Trevor Harrison’s chapter entitled “Petroleum, Politics, and the Limits of Left Progressivism in Alberta” examines the conventional wisdom that Alberta is a conservative province, looking at the history of left-progressivism as well as the role of specific historical events and socio-economic and political factors in shaping Alberta’s political terrain. While acknowledging that a democratic governance can be challenging in resource-based economy, Harrison also notes that politics matters.
I found the latter part of his chapter particularly interesting, wherein he chronicles some of the contradictions of Conservative policies. Or example, the Conservative party found itself unable to raise taxes or increase royalties because of its ideological choices and financial dependence on the oil industry even when the province’s economic expansion required additional revenue. Among the issues that limited the Tory’s ability to respond to this problem was the very democratic deficit that oil dependence had created:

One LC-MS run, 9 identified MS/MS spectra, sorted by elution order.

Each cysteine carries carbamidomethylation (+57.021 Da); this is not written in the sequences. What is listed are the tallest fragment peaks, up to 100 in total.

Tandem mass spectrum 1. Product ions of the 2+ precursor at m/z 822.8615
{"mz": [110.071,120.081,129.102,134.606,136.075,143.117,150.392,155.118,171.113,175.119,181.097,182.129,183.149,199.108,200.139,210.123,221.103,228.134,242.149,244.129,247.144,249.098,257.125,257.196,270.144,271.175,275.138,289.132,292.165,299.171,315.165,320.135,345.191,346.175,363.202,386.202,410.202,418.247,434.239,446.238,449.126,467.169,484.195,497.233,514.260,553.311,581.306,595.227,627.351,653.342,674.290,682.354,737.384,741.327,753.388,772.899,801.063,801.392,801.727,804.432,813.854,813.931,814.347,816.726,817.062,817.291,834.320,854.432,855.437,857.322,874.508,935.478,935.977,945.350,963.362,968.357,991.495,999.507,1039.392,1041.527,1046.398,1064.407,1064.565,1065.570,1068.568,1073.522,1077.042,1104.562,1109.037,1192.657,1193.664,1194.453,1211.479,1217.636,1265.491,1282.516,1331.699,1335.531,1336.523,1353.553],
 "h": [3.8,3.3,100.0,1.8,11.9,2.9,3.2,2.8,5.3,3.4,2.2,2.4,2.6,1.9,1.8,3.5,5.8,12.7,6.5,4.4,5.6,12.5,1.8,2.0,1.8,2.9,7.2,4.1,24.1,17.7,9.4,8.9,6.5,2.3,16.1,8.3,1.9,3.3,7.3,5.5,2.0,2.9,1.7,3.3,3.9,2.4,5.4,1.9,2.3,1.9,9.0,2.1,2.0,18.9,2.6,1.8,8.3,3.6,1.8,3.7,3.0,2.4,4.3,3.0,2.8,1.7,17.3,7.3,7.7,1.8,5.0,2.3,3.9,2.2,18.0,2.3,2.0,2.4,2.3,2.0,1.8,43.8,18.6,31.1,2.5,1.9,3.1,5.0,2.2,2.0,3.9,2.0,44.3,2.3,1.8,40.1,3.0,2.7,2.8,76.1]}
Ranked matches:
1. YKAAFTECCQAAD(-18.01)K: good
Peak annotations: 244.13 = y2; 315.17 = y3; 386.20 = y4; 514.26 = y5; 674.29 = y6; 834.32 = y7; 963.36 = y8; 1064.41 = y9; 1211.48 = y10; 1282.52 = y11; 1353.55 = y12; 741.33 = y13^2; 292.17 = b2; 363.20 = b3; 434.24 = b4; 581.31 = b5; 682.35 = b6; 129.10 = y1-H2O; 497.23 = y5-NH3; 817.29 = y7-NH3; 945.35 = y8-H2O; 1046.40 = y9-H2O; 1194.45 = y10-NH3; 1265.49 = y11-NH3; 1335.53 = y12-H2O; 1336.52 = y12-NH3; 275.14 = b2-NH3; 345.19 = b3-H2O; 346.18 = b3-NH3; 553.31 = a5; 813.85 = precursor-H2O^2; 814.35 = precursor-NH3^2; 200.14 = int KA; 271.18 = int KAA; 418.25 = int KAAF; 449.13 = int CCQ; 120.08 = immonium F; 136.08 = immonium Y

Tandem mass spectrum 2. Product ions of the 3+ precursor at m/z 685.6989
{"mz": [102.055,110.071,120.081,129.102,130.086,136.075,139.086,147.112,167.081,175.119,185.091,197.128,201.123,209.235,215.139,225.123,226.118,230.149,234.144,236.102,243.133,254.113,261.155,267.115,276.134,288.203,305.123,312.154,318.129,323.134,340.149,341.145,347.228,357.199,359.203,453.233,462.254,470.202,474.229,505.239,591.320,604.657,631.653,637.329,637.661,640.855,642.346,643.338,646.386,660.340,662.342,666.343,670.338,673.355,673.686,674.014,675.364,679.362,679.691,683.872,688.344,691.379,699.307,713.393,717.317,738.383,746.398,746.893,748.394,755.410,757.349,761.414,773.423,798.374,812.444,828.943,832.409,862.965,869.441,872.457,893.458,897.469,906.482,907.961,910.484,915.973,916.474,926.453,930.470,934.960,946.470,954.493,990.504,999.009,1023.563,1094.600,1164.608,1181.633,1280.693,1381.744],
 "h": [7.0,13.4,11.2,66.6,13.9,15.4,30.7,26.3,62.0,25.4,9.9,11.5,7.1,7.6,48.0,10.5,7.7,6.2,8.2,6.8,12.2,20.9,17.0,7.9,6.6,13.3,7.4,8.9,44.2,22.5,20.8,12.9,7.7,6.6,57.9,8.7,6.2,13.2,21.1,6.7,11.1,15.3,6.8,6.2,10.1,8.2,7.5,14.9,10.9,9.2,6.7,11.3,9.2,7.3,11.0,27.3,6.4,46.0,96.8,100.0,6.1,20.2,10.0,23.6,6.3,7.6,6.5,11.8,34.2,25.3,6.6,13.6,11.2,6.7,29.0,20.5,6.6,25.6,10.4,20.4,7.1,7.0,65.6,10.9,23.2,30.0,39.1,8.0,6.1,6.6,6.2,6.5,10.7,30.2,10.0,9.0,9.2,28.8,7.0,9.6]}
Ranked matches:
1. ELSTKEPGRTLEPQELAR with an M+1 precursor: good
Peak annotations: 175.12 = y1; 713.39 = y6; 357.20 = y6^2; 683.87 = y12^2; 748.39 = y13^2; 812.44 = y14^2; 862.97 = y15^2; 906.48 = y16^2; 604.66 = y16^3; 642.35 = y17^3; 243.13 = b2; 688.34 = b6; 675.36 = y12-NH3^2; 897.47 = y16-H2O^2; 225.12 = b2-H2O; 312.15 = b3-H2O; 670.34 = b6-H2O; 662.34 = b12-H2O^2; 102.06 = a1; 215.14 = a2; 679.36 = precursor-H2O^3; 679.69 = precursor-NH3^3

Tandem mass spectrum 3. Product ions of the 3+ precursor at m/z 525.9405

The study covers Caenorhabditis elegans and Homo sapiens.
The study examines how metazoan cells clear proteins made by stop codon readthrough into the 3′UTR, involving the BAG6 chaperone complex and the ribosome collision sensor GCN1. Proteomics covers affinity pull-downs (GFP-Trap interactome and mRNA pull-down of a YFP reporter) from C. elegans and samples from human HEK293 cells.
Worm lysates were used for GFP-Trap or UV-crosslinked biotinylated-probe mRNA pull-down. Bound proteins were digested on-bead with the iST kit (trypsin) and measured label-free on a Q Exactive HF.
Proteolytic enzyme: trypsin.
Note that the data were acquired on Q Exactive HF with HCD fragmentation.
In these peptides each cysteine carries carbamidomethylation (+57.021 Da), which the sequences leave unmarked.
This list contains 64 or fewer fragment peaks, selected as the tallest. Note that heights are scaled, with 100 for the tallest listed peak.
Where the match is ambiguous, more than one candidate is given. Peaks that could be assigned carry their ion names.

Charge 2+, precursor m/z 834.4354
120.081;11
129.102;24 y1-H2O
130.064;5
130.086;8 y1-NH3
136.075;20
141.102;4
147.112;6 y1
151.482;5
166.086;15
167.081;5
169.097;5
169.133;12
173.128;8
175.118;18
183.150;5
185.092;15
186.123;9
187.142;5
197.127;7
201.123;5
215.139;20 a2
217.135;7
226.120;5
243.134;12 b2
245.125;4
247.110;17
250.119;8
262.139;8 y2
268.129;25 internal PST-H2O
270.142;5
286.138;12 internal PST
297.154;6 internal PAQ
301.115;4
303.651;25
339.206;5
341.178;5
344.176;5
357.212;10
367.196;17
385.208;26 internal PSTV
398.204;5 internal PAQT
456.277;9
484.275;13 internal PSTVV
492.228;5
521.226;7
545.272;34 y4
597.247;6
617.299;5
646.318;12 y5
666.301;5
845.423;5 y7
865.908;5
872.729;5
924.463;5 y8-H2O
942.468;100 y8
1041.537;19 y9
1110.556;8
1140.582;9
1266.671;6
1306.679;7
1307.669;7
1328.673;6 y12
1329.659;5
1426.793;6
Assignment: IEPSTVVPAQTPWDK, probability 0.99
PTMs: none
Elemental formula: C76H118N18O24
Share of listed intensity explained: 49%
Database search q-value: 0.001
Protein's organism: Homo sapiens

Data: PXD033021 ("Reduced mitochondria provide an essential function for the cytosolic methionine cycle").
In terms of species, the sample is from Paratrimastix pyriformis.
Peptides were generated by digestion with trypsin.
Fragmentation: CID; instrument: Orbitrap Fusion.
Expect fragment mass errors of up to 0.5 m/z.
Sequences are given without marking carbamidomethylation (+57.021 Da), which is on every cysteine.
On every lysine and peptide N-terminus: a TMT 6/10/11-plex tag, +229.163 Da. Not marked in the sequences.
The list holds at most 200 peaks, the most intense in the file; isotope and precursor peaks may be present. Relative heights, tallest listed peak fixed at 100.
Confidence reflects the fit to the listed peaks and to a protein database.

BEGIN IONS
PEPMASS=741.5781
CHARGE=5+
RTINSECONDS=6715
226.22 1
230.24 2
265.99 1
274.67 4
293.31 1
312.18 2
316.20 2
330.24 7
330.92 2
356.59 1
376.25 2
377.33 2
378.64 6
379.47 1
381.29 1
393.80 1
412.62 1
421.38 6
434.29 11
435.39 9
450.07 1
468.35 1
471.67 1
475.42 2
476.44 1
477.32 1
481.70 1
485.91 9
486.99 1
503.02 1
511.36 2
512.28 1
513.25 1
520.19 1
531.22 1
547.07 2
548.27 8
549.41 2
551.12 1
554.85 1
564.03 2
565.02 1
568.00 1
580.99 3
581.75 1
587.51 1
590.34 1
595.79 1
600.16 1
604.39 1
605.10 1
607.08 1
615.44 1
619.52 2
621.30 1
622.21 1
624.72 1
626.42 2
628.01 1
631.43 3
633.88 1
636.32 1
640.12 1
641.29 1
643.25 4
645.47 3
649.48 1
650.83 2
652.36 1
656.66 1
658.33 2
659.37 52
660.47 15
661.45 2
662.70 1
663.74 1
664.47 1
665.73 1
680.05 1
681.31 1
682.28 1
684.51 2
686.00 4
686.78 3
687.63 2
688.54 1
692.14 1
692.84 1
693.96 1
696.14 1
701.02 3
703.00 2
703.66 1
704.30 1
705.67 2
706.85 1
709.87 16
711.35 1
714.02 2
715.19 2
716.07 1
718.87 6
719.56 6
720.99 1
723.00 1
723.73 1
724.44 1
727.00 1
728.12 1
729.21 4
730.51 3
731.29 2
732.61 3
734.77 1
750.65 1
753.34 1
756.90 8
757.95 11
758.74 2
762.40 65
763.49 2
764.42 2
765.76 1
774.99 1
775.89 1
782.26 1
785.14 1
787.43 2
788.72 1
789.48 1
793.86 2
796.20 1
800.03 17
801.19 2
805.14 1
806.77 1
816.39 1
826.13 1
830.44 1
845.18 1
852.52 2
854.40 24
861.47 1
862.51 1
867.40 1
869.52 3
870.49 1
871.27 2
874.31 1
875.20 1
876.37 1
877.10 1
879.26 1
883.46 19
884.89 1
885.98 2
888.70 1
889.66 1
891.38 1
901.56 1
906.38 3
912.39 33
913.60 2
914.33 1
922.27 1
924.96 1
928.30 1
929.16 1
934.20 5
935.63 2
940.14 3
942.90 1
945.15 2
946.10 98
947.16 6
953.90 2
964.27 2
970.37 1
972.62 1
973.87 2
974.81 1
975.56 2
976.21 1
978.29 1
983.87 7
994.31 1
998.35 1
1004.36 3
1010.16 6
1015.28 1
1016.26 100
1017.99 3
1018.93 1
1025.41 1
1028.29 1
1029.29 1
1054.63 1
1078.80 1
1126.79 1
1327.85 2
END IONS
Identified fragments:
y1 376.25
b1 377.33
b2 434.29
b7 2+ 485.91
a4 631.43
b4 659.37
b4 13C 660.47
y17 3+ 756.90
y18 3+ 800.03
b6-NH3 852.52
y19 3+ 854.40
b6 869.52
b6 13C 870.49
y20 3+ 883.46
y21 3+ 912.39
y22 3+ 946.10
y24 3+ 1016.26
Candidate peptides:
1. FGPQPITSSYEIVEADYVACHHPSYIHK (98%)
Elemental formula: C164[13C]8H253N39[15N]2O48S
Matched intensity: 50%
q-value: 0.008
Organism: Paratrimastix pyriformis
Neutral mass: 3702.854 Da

It was not just the Alberta state that lacked relative autonomy from the petroleum industry; the same was true of many Albertans who had grown dependent, psychologically as well as economically, upon the petroleum industry for their well-being and sense of identity. Many oil workers in Alberta earn enough money to be safely placed within the top 1 percent of income earners, making them unlikely recruits for a proletarian revolution; hence, also, many Albertans, tied either directly or indirectly to the industry, tend to go to the barricades to defend the oil companies when there is any sign of criticism from outside the province or, indeed, from internal naysayers.The Tory’s inability to politically cope with the contradictions of petroleum dependence created space for the (re)emergence of left-progressivism in the 2015 provincial election.
-- Bob Barnetson